3.5. Future Trends
As discussed above, although the FIB-SEM dual-beam system has been essential and widely used on natural materials, there are still some technical limitations: (1) high-energy Ga+ ion beam implantation causes damage during sample preparation and (2) cross-section milling in FIB-SEM 3D tomography often has the “curtain” effect, which affects the imaging resolution and causes reconstruction artifacts . Improvements in low kV Ga+ beam and advances in multiple beam techniques have shown great potential to address these issues. In addition, the application of the FIB-SEM system will be further extended with the development of new technologies.
3.6. Multiple Ion Beam Microscopy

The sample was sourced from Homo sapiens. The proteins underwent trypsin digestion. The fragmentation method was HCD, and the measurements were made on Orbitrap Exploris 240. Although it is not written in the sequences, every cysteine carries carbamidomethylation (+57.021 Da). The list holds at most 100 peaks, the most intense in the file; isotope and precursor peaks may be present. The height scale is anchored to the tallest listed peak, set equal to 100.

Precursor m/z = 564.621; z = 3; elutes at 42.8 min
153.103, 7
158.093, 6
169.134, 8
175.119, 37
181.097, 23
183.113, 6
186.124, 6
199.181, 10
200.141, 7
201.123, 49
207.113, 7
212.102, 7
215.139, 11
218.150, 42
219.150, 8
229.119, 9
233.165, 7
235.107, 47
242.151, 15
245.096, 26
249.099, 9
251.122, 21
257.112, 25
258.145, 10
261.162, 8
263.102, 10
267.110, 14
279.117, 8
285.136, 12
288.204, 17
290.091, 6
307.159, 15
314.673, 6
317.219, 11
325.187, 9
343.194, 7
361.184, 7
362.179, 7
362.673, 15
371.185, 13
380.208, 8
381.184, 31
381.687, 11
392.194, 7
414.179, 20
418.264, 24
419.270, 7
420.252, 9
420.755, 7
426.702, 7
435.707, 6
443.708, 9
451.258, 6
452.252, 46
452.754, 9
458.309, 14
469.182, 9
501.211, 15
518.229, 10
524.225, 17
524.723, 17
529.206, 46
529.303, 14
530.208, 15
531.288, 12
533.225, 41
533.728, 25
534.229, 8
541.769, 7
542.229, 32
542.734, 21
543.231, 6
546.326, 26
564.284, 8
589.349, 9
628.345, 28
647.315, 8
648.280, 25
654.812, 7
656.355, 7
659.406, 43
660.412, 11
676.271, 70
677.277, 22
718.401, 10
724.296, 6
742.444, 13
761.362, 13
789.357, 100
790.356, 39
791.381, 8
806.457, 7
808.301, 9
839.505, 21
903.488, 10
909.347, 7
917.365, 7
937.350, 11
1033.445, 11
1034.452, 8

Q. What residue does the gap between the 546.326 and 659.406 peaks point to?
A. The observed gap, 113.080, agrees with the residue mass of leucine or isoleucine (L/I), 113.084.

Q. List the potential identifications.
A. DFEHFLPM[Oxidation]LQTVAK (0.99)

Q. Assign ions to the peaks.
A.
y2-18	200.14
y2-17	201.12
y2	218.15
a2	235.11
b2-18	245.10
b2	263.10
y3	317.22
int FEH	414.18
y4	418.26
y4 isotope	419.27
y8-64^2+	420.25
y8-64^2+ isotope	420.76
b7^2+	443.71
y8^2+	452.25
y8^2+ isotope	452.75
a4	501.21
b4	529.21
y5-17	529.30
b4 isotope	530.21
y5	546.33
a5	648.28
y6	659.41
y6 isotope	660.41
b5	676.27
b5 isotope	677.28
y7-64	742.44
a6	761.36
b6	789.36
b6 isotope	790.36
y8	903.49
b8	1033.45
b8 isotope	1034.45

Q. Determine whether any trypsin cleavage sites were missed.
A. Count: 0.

Higher ion beam currents for improved signal/noise and higher spatial resolutions are common goals in microscopy techniques. As mentioned above, most FIB-SEM ion beam systems use a liquid Ga ion source. The ion beam current of commercial FIB system is less than 100 nA, and the best resolution is about 2.5 nm at 30 kV, as shown in Table 2. More recently, other types of ion sources such as He, Xe, and Ne have been developed as promising sources for many applications [25, 102, 103]. Helium ion microscopy has been proven to be an alternative to SEM and FIB in some fields providing higher resolution (~0.5 nm) and a larger depth of field, which can help one obtain finer details on material surfaces with no charging effects. This is an important characteristic for studying the microstructure of insulating minerals and uncoated biological samples [88, 104].